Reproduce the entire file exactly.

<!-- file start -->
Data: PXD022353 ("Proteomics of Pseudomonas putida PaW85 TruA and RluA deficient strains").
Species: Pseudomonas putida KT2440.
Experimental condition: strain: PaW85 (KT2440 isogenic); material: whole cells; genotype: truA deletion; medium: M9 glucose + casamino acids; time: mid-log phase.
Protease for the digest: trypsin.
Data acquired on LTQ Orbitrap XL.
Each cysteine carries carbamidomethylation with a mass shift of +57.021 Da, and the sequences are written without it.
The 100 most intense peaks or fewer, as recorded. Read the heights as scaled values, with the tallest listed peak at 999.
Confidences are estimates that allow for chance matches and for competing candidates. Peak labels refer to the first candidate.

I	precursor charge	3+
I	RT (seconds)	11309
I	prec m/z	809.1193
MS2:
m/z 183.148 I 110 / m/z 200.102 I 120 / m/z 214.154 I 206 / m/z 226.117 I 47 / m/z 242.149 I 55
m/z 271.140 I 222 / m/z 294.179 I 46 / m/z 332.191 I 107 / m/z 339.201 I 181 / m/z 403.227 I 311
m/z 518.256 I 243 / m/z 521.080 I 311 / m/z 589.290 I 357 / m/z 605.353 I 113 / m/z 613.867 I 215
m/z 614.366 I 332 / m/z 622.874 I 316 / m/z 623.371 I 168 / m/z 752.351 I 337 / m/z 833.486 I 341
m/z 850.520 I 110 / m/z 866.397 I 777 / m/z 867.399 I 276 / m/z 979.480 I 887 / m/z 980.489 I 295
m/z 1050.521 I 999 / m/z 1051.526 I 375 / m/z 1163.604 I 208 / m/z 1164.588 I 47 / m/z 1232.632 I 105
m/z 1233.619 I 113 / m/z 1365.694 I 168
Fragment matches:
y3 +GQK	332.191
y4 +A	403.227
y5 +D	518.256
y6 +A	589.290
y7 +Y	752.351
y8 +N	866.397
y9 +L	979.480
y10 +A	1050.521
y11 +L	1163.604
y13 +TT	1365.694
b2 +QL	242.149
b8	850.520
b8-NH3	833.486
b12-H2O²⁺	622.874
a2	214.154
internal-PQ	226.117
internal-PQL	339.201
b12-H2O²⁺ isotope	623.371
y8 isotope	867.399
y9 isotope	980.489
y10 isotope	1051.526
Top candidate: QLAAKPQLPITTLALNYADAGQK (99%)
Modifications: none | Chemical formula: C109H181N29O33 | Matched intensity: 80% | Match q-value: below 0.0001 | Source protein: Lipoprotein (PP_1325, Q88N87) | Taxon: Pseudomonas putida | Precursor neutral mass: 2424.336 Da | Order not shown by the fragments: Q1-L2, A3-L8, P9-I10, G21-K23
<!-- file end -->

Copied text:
Data: PXD022353 ("Proteomics of Pseudomonas putida PaW85 TruA and RluA deficient strains").
Species: Pseudomonas putida KT2440.
Experimental condition: strain: PaW85 (KT2440 isogenic); material: whole cells; genotype: truA deletion; medium: M9 glucose + casamino acids; time: mid-log phase.
Protease for the digest: trypsin.
Data acquired on LTQ Orbitrap XL.
Each cysteine carries carbamidomethylation with a mass shift of +57.021 Da, and the sequences are written without it.
The 100 most intense peaks or fewer, as recorded. Read the heights as scaled values, with the tallest listed peak at 999.
Confidences are estimates that allow for chance matches and for competing candidates. Peak labels refer to the first candidate.

I	precursor charge	3+
I	RT (seconds)	11309
I	prec m/z	809.1193
MS2:
m/z 183.148 I 110 / m/z 200.102 I 120 / m/z 214.154 I 206 / m/z 226.117 I 47 / m/z 242.149 I 55
m/z 271.140 I 222 / m/z 294.179 I 46 / m/z 332.191 I 107 / m/z 339.201 I 181 / m/z 403.227 I 311
m/z 518.256 I 243 / m/z 521.080 I 311 / m/z 589.290 I 357 / m/z 605.353 I 113 / m/z 613.867 I 215
m/z 614.366 I 332 / m/z 622.874 I 316 / m/z 623.371 I 168 / m/z 752.351 I 337 / m/z 833.486 I 341
m/z 850.520 I 110 / m/z 866.397 I 777 / m/z 867.399 I 276 / m/z 979.480 I 887 / m/z 980.489 I 295
m/z 1050.521 I 999 / m/z 1051.526 I 375 / m/z 1163.604 I 208 / m/z 1164.588 I 47 / m/z 1232.632 I 105
m/z 1233.619 I 113 / m/z 1365.694 I 168
Fragment matches:
y3 +GQK	332.191
y4 +A	403.227
y5 +D	518.256
y6 +A	589.290
y7 +Y	752.351
y8 +N	866.397
y9 +L	979.480
y10 +A	1050.521
y11 +L	1163.604
y13 +TT	1365.694
b2 +QL	242.149
b8	850.520
b8-NH3	833.486
b12-H2O²⁺	622.874
a2	214.154
internal-PQ	226.117
internal-PQL	339.201
b12-H2O²⁺ isotope	623.371
y8 isotope	867.399
y9 isotope	980.489
y10 isotope	1051.526
Top candidate: QLAAKPQLPITTLALNYADAGQK (99%)
Modifications: none | Chemical formula: C109H181N29O33 | Matched intensity: 80% | Match q-value: below 0.0001 | Source protein: Lipoprotein (PP_1325, Q88N87) | Taxon: Pseudomonas putida | Precursor neutral mass: 2424.336 Da | Order not shown by the fragments: Q1-L2, A3-L8, P9-I10, G21-K23